When I first became a parent, I thought teaching my daughter to treat people equally was enough; but now I know it’s not enough. It’s not nearly enough.


I think we all would benefit from making a blue print of how we can affect change in our world, and what change we’re wanting to affect, and what trouble we’re willing to go through toward that end.

The start of my blueprint (I will finish eventually finish in place of sleep):


Don’t be afraid to talk to your kids about social justice and injustices. As a white family, I feel it’s very important to talk about our the imbalanced power structure that benefits our race far more than any other. I am working toward opening a continued dialogue, learning about trials of the past, helping them to understand that racism is not always blatant in our society. This is a part of creating change. I feel I’ve stood idly by for far too long and worried about how I treated people, instead of how the world at large treats minorities, LGBTQ individuals, and women.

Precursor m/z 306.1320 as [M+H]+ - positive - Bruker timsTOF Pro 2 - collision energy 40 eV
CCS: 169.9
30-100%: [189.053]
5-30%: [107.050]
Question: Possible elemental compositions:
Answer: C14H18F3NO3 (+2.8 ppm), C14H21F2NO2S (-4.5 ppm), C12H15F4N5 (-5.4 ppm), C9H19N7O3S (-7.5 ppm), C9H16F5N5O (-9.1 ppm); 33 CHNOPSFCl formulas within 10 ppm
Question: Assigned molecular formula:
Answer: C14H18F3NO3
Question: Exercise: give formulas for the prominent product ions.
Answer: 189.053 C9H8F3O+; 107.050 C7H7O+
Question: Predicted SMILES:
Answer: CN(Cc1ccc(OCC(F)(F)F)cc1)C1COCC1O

There has been progress in the U.S. Social victories if you will. If my kids and your kids identify as LGBTQ, their lives will be just a little easier than mine would have if I had been gay. There’s more support, same sexes finally have the right to get married. That’s really good, but it’s not even close to enough.


After leaving the newspaper business, I deliberately avoided any current events that stretched beyond my block. But, as a parent, there’s more of a responsibility (as if that’s what parent’s need, even more responsibility) to stay abreast of current events; and then to clue our kids in; in a developmentally appropriate way.

Sometimes it’s hard to see or read about the horrible things happening in our society. But digesting them, working out ways for you to teach lessons to your kids, making them advocates for change, this is how we create change.

So, I know we have hundreds of little battles everyday with kids, I know that it’s stressful to change our household for the better. I know I haven’t slept 8 hours any day in a month, I know I will never move again, I know I will someday forget I ever said that. But we’re all part of a bigger picture, so I ask of all of us, how are we making the world a better place?

Practical tips for talking about gender roles with your kids

Getting Social: A Gender Neutral Dialogue